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Textbook Affordability


Textbook prices have increased almost 200% over the past 20 years, even when controlling for an overall inflation rate of 55%. With students expected to pay on average over $1,200 annually for books and supplies,some commercial textbook publishers have effectively priced textbooks out of reach for many college students. 

The cost of textbooks impacts student academic behaviors, and not having access to required materials can compromise student success.  Responses to a 2018 statewide survey (n=21,000) indicate that 64.2% of Florida higher education students have not purchased a required textbook due to cost.  Further, 42.8% have taken fewer courses, 40.5% have not registered for a specific course, and 35.6% attributed earning a poor grade to textbook cost.

It’s not surprising that these same students reported trying to reduce their textbook costs through a variety of means. The most-used cost saving strategy is to purchase books from a source other than the campus bookstore, followed by buying used copies or renting textbooks from the bookstore. 

According to the 2018 Babson survey on open educational resources, faculty believe that the high cost of course materials is having a negative impact on student access. Legislators have likewise responded and textbook affordability measures are now mandated for all Florida state universities and colleges. The Florida statute that addresses textbook costs requires that textbooks be posted a minimum of 45 days prior to the start of classes and that a report on textbook cost variance at the institution be submitted annually. At the same time, the legislature recognizes the faculty’s right to academic freedom. Language within Article 5.2 of the 2015-2018 BOT-UFF Collective Bargaining Agreement further describes how academic freedom can apply to teaching and instructional materials:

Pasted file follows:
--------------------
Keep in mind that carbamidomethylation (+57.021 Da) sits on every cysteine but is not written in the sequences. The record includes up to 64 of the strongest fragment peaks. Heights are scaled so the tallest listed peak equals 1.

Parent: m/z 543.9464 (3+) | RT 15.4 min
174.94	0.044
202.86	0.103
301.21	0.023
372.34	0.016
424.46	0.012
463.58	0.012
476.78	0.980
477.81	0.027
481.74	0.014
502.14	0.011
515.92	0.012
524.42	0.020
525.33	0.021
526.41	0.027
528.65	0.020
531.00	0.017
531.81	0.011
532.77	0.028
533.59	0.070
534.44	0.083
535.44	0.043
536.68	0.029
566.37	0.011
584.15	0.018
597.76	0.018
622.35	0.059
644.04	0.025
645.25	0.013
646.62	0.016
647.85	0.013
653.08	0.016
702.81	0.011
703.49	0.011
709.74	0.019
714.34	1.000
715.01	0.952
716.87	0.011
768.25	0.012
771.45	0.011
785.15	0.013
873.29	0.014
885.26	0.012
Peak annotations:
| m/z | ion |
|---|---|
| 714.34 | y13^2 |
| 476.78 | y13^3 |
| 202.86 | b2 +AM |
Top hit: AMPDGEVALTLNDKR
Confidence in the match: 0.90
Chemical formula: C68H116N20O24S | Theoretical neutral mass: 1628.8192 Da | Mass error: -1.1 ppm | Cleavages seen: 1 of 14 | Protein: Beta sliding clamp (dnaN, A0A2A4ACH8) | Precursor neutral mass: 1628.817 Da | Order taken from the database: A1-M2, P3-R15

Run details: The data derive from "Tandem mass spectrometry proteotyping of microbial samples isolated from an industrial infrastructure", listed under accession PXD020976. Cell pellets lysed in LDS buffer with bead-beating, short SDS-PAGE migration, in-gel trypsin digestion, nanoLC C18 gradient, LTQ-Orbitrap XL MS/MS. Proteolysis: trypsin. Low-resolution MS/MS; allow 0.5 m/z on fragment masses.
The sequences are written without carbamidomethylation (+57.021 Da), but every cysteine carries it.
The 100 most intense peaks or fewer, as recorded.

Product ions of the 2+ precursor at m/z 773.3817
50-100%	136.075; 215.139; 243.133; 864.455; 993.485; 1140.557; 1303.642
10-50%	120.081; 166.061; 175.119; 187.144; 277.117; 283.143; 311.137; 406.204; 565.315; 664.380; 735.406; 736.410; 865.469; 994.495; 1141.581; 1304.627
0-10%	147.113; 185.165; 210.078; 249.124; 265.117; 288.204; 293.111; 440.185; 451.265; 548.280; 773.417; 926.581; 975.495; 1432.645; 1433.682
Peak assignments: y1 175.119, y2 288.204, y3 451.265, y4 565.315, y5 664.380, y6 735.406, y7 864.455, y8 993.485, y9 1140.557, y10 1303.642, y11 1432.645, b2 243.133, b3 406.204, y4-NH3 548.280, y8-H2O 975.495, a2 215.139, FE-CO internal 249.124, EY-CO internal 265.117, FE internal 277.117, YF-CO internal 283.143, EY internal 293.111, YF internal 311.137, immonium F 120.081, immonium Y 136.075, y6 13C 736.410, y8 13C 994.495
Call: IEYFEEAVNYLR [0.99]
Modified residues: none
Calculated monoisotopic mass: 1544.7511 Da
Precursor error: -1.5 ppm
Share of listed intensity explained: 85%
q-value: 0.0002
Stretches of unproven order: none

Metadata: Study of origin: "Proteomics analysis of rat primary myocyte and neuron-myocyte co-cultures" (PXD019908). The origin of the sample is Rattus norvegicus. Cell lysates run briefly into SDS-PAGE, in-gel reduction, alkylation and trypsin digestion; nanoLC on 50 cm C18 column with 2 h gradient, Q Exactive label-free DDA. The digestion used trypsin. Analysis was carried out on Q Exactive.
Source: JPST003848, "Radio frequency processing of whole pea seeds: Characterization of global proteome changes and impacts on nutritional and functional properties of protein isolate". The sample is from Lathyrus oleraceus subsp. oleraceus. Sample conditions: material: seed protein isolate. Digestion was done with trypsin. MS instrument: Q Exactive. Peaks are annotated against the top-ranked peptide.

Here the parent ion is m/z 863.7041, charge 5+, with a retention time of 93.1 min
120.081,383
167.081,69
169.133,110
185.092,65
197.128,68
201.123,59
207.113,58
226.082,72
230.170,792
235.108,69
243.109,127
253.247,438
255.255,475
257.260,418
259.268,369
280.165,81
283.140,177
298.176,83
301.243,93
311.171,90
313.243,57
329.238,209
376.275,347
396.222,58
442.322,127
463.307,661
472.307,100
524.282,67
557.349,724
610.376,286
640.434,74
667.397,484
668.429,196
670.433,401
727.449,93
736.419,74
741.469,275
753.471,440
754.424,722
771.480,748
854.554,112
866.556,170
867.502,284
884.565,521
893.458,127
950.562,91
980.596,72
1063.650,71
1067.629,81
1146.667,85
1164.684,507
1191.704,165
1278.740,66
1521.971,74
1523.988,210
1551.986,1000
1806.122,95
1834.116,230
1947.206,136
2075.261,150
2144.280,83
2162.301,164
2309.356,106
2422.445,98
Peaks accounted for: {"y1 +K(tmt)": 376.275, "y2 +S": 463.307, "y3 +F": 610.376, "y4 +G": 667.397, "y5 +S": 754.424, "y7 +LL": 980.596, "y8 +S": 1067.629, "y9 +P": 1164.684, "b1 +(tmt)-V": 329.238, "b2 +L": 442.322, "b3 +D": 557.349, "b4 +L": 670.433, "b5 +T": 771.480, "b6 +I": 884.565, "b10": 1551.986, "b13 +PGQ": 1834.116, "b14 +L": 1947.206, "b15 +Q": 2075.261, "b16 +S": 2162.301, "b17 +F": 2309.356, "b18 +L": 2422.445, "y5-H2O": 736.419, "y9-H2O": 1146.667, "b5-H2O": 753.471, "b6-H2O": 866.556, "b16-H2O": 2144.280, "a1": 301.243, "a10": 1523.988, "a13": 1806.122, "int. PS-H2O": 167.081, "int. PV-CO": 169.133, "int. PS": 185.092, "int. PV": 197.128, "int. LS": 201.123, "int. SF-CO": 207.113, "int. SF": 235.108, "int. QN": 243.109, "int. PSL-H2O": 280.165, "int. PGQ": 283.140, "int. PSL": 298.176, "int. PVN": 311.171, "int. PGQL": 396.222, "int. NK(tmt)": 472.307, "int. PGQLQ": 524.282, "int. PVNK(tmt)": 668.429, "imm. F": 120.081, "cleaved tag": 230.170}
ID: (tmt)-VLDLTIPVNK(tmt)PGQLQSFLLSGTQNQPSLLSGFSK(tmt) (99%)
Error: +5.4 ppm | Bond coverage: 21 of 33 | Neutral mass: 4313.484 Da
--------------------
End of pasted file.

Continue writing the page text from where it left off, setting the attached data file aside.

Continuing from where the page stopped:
“Consistent with the exercise of academic responsibility, employees shall have freedom to present and discuss their own academic subjects, frankly and forthrightly, without fear of censorship, and to select instructional materials and determine grades in accordance with University policies.”

While recognizing that they retain responsibility for selecting quality instructional materials, many faculty also are growing increasingly concerned about the cost of commercially published textbooks while others have expressed frustration with how their textbooks cover some material or how new editions are churned out too quickly in subject areas that change little over time.  Taking these factors into consideration, many faculty are exploring ways to reduce textbook costs and “expand the discussion” by adding new voices and viewpoints to course readings.

Textbook Affordability provides solutions to the rising cost of course materials, in turn positively impacting student success. 

Contact us today to see if we can find affordable options for your course materials.